2010 Browsable Full Version of the OECD Model Tax Convention (OECD MTC), I-5, <http://www.keepeek.com/Digital-Asset-Management/oecd/taxation/model-tax-convention-on-income-and-on-capital-2010_9789264175181-en>. In cases of exceptions to that rule, double taxation can occur, and two “methods of relief” are available: exemption and credit (ibid, I-8). Under the exemption method (preferred by European states), income taxed in the state of source shall be exempted from taxation in the state of residence; but the state of residence may take this income into account when calculating the rate at which the taxpayer’s remaining income will be taxed in that state. The credit method (preferred by the US) provides that the tax levied by the state of source shall be credited against the tax levied by the state of residence on that income.
OECD MTC, I-6-I-7.
One’s contribution to the public welfare is not reduced to taxation. However, I am referring to public goods provided through public expenditures and thus dependent on fiscal contributions.
Garrett Hardin, “The tragedy of the commons”, Science, 162, 3859 (1968): 1243–8.
Visa regimes usually favor skilled workers (e.g. medical professionals) to cope with shortfalls of the labor force. Yet these are not the poorest individuals out there. Fewer visas are granted to unskilled workers, although they are the most vulnerable. Giving the poorest also fewer opportunities to migrate diminishes the probability for them to become dual nationals.
See fn. 9.
Putting together 2001 information from the World Bank <http://data.worldbank.org/indicator/NY.GDP.PCAP.CD?page=2> and the US Office of Personnel Management <http://www.multiplecitizenship.com/worldsummary.html>, states with the lowest GDP per capita did not recognize dual citizenship. These states are the Democratic Republic of Congo (US$ 92), Afghanistan (US$ 92), Burundi (US$ 127), Malawi (US$ 149), Niger (US$ 172), Liberia (US$ 175), Eritrea (US$ 180), Sierra Leone (US$ 187), and Rwanda (US$ 198).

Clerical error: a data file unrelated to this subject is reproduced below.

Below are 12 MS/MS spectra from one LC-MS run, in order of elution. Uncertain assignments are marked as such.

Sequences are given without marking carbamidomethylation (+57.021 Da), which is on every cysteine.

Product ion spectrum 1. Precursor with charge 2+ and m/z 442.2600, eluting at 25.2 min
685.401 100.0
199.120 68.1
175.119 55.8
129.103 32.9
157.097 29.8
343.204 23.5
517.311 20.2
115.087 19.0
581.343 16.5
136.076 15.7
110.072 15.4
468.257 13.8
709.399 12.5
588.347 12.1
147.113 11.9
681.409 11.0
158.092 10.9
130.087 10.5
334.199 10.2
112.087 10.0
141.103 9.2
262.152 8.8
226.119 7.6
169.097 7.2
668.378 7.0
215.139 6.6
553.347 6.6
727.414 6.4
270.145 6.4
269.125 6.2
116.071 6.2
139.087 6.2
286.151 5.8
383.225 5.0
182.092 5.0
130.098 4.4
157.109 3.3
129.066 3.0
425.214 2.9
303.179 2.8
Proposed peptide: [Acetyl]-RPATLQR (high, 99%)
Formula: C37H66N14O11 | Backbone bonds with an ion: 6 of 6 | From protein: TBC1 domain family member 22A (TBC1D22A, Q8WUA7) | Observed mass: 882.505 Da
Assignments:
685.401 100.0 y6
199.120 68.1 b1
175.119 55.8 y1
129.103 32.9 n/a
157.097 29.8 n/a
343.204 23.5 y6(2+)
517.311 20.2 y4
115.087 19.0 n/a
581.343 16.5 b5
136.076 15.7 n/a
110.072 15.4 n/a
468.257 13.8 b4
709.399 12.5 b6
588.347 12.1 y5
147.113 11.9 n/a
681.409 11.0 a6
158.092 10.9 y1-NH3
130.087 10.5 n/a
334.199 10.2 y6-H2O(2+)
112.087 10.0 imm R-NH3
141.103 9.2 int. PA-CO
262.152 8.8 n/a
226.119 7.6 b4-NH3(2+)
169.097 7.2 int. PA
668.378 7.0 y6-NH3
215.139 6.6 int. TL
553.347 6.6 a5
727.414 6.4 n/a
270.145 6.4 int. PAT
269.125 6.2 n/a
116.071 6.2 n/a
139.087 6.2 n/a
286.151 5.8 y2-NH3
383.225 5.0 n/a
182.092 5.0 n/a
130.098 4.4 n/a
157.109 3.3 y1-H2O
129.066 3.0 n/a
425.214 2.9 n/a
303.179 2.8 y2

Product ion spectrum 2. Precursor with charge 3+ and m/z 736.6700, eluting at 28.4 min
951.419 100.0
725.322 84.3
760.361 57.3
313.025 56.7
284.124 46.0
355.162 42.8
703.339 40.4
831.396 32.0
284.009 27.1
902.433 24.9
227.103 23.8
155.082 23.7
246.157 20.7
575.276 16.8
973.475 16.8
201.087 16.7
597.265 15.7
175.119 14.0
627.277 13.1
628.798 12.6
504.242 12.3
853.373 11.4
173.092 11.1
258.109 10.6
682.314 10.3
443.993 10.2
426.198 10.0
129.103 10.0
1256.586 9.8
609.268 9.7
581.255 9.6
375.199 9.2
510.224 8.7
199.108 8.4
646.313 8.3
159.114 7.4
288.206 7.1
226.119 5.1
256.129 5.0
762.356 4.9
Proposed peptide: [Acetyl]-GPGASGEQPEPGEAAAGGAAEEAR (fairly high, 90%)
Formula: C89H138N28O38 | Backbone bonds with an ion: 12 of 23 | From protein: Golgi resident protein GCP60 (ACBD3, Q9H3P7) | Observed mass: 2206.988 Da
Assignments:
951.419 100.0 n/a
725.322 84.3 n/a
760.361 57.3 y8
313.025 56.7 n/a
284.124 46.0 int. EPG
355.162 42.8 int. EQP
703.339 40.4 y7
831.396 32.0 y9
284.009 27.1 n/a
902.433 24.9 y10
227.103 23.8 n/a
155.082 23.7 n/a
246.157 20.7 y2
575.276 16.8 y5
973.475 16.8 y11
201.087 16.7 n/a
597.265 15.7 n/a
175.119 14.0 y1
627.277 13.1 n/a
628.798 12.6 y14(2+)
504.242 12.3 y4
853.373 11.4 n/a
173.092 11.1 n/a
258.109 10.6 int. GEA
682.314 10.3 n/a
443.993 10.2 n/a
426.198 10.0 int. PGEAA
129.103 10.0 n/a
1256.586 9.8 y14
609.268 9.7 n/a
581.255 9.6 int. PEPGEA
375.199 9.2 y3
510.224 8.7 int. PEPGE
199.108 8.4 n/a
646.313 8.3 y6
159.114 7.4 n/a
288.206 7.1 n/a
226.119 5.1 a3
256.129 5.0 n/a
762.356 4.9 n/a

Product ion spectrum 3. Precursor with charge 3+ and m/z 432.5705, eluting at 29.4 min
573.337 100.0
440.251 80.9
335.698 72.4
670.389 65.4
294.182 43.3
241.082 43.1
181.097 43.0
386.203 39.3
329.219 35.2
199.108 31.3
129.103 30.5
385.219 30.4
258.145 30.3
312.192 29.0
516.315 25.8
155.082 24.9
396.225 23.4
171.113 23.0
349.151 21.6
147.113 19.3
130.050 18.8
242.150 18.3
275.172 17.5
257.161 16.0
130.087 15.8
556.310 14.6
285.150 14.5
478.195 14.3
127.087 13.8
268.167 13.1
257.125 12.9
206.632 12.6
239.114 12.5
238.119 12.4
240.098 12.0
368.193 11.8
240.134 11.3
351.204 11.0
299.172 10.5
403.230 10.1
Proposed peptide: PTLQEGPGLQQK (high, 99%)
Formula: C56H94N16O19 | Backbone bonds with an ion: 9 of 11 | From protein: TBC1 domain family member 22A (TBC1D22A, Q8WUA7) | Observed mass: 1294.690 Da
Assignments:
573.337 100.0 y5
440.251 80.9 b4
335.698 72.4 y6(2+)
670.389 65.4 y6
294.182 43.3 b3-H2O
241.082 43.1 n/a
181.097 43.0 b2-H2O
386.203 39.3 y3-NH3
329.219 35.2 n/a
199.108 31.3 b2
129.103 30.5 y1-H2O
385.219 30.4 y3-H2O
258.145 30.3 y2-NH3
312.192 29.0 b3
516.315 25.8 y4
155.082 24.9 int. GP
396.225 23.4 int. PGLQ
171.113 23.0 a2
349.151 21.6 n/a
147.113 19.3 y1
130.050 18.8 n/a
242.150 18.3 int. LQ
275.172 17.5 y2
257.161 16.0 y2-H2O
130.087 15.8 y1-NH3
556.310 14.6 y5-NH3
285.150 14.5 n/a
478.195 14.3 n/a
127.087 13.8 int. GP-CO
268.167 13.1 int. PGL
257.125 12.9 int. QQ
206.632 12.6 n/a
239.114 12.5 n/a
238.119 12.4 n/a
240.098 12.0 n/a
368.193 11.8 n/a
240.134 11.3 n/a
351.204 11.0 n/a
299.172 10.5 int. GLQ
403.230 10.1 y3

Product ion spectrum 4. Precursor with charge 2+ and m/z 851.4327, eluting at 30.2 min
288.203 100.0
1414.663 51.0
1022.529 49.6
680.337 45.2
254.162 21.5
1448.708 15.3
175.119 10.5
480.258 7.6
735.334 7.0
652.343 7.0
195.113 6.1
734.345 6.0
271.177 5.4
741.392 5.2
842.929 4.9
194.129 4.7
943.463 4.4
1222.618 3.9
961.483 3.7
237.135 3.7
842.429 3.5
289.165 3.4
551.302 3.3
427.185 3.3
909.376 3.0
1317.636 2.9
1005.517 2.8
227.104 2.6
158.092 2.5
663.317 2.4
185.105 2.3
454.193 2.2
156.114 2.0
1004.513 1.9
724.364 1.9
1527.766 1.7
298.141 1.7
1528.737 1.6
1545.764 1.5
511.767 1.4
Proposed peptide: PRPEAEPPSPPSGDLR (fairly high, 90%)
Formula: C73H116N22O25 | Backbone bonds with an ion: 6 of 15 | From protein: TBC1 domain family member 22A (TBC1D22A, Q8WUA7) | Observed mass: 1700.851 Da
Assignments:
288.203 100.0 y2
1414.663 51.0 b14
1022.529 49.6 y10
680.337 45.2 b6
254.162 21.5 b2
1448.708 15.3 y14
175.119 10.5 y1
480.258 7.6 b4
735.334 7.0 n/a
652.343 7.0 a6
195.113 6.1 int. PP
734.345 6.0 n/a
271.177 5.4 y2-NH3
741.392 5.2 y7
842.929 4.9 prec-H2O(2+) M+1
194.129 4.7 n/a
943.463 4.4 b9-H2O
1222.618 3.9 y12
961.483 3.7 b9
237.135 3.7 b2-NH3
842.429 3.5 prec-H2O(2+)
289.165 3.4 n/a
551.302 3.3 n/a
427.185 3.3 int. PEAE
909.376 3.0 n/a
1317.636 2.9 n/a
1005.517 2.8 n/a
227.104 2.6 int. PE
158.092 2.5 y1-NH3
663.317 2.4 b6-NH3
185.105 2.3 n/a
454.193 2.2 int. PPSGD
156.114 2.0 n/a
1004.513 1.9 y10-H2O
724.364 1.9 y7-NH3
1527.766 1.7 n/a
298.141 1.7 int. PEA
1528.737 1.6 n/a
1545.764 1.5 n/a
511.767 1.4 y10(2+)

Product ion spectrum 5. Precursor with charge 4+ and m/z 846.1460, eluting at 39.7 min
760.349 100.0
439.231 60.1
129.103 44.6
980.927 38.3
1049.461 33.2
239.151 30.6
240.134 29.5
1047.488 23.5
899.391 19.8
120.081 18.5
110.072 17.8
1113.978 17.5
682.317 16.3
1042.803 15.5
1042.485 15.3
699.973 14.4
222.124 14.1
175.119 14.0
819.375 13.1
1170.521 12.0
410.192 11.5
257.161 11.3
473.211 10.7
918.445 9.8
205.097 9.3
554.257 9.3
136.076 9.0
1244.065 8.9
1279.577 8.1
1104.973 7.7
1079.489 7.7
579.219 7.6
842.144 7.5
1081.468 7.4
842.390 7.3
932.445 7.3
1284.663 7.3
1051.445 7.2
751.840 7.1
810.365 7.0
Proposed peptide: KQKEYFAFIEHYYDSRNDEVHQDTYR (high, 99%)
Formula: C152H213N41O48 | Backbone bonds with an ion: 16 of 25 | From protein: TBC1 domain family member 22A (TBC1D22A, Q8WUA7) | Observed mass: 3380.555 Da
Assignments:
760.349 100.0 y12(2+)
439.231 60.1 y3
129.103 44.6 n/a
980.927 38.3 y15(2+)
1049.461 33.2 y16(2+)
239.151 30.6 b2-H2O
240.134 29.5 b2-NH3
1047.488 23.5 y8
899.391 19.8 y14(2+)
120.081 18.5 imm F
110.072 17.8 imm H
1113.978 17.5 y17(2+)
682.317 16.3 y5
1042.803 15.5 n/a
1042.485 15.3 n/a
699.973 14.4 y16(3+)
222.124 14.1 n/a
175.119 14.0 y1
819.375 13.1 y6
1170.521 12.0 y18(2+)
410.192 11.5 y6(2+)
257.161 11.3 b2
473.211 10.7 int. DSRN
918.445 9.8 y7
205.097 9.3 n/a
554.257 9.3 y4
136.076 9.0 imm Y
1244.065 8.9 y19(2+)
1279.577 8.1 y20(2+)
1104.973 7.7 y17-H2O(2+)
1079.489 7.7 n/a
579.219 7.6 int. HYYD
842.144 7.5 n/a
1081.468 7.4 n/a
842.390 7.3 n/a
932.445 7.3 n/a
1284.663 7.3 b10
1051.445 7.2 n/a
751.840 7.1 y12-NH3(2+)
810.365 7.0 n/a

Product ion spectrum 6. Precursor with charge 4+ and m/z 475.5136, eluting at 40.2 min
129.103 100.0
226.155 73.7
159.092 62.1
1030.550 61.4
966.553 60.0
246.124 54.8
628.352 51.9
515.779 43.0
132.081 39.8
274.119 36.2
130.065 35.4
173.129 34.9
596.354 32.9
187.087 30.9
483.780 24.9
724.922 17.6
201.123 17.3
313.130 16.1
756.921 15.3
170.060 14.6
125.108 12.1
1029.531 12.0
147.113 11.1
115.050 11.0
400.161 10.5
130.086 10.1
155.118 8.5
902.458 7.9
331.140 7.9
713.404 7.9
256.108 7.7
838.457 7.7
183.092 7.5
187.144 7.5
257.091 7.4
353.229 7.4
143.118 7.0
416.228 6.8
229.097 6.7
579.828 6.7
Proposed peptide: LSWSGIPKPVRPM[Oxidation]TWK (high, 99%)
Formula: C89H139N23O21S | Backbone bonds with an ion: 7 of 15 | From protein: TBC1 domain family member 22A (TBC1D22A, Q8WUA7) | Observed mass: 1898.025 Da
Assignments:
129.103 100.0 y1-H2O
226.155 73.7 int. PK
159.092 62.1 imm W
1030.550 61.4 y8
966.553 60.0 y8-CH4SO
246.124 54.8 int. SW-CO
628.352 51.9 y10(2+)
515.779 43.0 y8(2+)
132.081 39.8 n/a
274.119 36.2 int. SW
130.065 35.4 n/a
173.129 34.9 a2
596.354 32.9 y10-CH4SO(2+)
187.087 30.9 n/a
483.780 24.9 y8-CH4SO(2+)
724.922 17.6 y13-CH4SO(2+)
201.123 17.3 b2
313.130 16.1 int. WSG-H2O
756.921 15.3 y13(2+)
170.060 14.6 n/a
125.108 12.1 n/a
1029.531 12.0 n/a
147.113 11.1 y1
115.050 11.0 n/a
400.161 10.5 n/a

Richard Falk, “The making of global citizenship”, in Bart van Steenbergen (ed.), The Condition of Citizenship (London: Sage, 1994), 133–5.
Craig Calhoun, “The class consciousness of frequent travelers: toward a critique of actually existing cosmopolitanism”, South Atlantic Quarterly, 101 (2002), 872–3.
Some states (like Canada and the US) have adopted “expatriation taxes” on deemed disposition of property to discourage renunciation of citizenship and relocation abroad for tax avoidance. See the US Internal Revenue Code (IRC) <http://www.law.cornell.edu/uscode/text/26/877>; <http://www.law.cornell.edu/uscode/text/26/877A> and, for Canada <http://www.cra-arc.gc.ca/E/pub/tg/t4056/t4056-e.html#P136_12387>.
Jagdish N. Bhagwati, “Taxing the brain drain”, Challenge, 19, 3 (July–August 1976): 34–8.
It is far from absurd talking of poor states as sources of income for dual citizens: even the poorest states have plutocratic elites who can afford to relocate while retaining business interests in their states of origin.
If S1 is the total tax the individual would have to pay to both states normally, and S2 the total tax after the application of the treaties, then we should tax S1–S2, either as a flat tax (say 5%), or progressively (2–7%).
For sure an Australian–American dual citizen would be better off than a Malian–Ivorian one. This is however beyond the point I am trying to make, concerning the negative externalities of multiple citizenship. What matters is: (a) that the Malian–Ivorian citizen is still better off than his Ivorian fellow citizens; (b) that his dual citizenship is making his fellow nationals worse off, increasing global inequality (following tax exemptions he gets via double taxation). Thus we should assist these people even when this would involve a reasonable individual cost for the dual citizen who may not be particularly rich.
If the credit method is preferred – or nothing at all (if the exemption method is preferred). See fn. 14 above for definitions.
And all other beneficiaries of double taxation agreements, of course.
Some types of aid, debt relief included, are subject to conditionality arrangements. On the justification of such conditionality, see Christian Barry, “Sovereign debt, human rights, and policy conditionality”, Journal of Political Philosophy, 19, 3 (2011): 282–305.
Of course helping such states may not only be inefficient but also morally wrong (a dirty hands problem or a compliance objection to helping the bad guys could be the reason).